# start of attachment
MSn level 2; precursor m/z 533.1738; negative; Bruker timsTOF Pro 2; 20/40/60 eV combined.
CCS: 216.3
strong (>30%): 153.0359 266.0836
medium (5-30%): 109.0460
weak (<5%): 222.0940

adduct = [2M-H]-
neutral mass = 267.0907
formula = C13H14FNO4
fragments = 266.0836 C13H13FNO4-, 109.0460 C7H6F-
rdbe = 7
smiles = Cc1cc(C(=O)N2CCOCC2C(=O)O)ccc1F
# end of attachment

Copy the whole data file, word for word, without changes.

MSn level 2; precursor m/z 533.1738; negative; Bruker timsTOF Pro 2; 20/40/60 eV combined.
CCS: 216.3
strong (>30%): 153.0359 266.0836
medium (5-30%): 109.0460
weak (<5%): 222.0940

adduct = [2M-H]-
neutral mass = 267.0907
formula = C13H14FNO4
fragments = 266.0836 C13H13FNO4-, 109.0460 C7H6F-
rdbe = 7
smiles = Cc1cc(C(=O)N2CCOCC2C(=O)O)ccc1F